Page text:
Oh - and it is free entry! We heard from writers, photographers and selected members of the tourism industry with a love for all things Scottish, in naming their three favourite towns in Scotland. The stone-built houses, lovely gardens, small shops along the High Street and the fantastically warm people make the smaller places much more attractive than larger cities like Edinburgh or Glasgow. See next… Glen Torridon, Wester Ross Yes, in the picture here of the mountain called Liathach, you spotted that I'd been messing about with those tempting special effects. It has to be one of the most functional small squares I've ever seen. Portree is famed for its natural beauty.
Peebles Scottish Borders Gorgeous little towns on the banks of the River Tweed are a common thing in the glorious Scottish Borders, and perhaps none are as pretty as Peebles. If you do travel by bus expect them to be slow and very infrequent, more so in the more remote areas, it is a good idea to add extra travel time into your itinerary if travelling by bus. Skye The largest of the Inner Hebrides deserves its own entry. The town itself is not too old, despite, like many parts of Scotland, there being evidence of human habitation in the region dating back to the Bronze Age. In Macduff in Aberdeenshire, the whole family can enjoy the Macduff Marine Aquarium macduff-aquarium.
In Pittenweem however, unlike some of the other ports, fishing is still commonplace, with a fish market each morning, and shoals of colourful fishing boats moored in the protective harbour. If your idea of pleasure is to seek out and drive the by-ways of Britain, then don't miss Fortingall. Perth and Kenross Time your visit to Blackford in Perth and Kenross for May, when you will see the Blackford Highland Games blackfordhighlandgames. Visitors and Tourists to Scotland If you are taking your holiday or vacation in Scotland you will find details of accommodation, attractions and events throughout this website. Catlodge is a small settlement 7 miles 11 km north of Dalwhinnie, near the junction of the Allt Breakachy with the River Spey.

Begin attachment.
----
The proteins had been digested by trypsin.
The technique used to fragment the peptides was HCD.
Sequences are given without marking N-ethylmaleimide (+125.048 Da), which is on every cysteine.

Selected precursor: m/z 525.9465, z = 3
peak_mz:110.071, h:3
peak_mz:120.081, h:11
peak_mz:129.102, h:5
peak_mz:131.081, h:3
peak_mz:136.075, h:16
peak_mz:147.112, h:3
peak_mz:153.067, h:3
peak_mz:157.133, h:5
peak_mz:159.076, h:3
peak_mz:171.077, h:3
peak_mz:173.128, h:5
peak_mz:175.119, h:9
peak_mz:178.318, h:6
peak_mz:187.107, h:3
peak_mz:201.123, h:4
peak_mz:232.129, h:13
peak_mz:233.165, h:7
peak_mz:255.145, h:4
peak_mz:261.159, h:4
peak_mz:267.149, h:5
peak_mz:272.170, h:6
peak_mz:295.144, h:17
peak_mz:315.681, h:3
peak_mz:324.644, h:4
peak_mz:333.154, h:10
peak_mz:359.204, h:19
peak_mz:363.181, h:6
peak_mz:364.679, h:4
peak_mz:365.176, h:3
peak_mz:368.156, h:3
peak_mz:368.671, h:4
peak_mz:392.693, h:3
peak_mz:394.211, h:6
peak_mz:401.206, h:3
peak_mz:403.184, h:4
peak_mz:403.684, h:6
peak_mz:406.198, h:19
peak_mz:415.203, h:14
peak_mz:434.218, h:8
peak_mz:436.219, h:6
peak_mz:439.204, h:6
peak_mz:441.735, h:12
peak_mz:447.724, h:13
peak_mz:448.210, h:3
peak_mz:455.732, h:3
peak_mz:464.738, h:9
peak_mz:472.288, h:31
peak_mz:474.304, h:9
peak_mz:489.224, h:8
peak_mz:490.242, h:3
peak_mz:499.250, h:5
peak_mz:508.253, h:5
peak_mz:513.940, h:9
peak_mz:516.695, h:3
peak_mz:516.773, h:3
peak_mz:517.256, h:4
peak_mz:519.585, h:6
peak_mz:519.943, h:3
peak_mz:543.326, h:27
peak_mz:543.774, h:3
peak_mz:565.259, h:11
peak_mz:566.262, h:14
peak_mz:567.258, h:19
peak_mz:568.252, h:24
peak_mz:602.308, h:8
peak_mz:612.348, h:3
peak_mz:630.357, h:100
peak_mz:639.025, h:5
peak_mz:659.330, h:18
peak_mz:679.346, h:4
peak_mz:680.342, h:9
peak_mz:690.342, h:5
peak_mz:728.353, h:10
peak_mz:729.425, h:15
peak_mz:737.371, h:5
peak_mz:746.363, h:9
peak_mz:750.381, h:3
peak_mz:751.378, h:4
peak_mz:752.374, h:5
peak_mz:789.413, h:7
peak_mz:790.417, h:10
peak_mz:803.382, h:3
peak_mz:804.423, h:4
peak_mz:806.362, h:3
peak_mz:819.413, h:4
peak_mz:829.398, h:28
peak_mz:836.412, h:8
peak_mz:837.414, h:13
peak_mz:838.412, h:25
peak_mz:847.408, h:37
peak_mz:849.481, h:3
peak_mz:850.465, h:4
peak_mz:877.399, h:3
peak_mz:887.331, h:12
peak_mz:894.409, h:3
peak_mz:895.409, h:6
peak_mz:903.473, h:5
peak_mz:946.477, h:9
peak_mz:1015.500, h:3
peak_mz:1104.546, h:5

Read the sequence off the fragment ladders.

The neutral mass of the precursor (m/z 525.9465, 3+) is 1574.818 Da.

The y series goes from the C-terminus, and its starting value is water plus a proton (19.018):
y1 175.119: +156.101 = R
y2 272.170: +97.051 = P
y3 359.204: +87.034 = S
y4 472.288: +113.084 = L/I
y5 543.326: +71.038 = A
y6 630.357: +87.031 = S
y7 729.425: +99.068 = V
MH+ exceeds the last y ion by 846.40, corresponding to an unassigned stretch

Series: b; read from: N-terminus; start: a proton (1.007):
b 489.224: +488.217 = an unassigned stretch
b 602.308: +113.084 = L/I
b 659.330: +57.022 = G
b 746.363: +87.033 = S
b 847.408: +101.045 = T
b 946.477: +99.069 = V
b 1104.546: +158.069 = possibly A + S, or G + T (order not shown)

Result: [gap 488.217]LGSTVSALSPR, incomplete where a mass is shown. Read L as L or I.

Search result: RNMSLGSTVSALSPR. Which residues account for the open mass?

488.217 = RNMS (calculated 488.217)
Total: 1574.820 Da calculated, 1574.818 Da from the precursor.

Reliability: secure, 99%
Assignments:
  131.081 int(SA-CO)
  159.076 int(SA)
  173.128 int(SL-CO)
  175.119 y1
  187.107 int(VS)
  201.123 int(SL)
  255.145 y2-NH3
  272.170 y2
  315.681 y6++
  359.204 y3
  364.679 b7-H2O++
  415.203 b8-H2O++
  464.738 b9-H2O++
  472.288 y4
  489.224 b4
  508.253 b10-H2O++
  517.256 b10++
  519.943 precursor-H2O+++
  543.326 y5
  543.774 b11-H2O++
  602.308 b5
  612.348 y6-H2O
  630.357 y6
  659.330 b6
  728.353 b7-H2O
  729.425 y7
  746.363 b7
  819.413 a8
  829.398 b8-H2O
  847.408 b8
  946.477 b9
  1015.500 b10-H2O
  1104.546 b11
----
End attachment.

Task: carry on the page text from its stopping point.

By car The Forth Road Bridge connects Edinburgh to North East Scotland by the M90 which runs until Perth where it meets the A9 heading to Inverness and the Highlands and becomes the A90 heading to Aberdeen. Only a short distance from Edinburgh, it is certainly no ordinary town, with its spectacular scenery, shopping, cafés, events and outdoors activities. Orkney Come to Orkney for the wildlife, the beaches and the history, and we reckon that you'll fall for the culture and the creativity too. Home buyers wanting to be beside the seaside may want to consider focusing their search on Scotland, which has nine out of the 10 least expensive coastal towns. It acts as a gateway to the rolling hills of Perthshire and a moderate walk up to the top of Knock Hill is the best way to appreciate the surroundings.